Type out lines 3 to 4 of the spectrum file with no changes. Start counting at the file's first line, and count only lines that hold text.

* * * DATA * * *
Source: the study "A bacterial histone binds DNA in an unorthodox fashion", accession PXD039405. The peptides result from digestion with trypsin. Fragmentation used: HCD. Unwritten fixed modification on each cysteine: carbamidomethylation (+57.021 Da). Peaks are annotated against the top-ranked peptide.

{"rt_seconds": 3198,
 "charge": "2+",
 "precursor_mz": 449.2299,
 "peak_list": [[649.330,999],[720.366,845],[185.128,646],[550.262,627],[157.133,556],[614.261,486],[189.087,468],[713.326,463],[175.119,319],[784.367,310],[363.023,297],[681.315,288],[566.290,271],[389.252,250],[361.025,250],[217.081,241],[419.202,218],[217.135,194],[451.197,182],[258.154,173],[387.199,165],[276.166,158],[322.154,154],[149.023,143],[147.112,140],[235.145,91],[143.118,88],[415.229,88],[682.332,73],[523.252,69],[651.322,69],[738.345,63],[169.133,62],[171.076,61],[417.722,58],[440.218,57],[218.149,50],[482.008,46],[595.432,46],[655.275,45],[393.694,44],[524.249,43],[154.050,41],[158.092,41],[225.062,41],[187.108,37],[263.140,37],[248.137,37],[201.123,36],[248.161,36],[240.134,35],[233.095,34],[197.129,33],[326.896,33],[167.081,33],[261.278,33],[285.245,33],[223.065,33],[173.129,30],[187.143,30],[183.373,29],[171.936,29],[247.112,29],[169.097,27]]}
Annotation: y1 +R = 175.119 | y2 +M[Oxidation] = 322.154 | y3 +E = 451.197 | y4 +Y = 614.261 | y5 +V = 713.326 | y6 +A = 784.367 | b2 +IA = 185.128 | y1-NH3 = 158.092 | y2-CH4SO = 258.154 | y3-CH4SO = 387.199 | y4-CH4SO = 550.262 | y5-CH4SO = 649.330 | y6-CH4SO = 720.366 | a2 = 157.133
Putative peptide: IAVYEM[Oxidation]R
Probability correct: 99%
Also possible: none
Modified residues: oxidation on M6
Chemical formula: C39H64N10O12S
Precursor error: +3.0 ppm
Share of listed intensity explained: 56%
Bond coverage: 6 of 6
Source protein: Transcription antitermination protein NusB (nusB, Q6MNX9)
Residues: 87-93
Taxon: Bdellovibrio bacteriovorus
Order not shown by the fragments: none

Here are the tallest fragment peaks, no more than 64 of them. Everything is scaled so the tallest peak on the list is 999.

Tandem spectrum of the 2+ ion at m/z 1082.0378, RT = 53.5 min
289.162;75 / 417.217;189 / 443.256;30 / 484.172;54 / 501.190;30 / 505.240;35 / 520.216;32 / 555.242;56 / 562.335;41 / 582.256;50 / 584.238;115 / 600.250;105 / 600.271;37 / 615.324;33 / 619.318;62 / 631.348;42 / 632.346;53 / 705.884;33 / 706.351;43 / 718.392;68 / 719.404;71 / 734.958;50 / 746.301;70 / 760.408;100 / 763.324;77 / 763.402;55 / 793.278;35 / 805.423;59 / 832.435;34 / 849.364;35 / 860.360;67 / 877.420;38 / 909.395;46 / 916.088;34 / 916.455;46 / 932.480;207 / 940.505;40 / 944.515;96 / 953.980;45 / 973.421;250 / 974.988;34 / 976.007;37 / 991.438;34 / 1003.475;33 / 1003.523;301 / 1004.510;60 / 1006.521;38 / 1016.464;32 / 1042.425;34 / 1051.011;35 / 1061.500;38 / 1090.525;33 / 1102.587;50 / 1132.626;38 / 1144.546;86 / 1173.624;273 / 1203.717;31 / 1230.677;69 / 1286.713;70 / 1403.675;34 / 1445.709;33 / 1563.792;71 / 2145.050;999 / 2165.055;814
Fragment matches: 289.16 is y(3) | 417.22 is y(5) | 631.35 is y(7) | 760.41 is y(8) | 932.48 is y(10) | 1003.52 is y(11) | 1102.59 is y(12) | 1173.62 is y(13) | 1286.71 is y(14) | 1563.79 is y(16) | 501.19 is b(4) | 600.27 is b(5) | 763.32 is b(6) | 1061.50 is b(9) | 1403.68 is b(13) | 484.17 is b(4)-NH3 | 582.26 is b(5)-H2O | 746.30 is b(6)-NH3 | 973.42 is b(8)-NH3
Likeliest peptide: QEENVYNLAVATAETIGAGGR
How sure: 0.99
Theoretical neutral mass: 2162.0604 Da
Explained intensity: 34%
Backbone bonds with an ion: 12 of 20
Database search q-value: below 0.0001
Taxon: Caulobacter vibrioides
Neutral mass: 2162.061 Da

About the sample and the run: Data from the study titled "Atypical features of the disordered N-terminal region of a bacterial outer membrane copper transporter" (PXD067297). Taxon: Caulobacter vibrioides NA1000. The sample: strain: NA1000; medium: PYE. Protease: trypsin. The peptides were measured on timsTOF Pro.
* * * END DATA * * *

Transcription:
 "charge": "2+",
 "precursor_mz": 449.2299,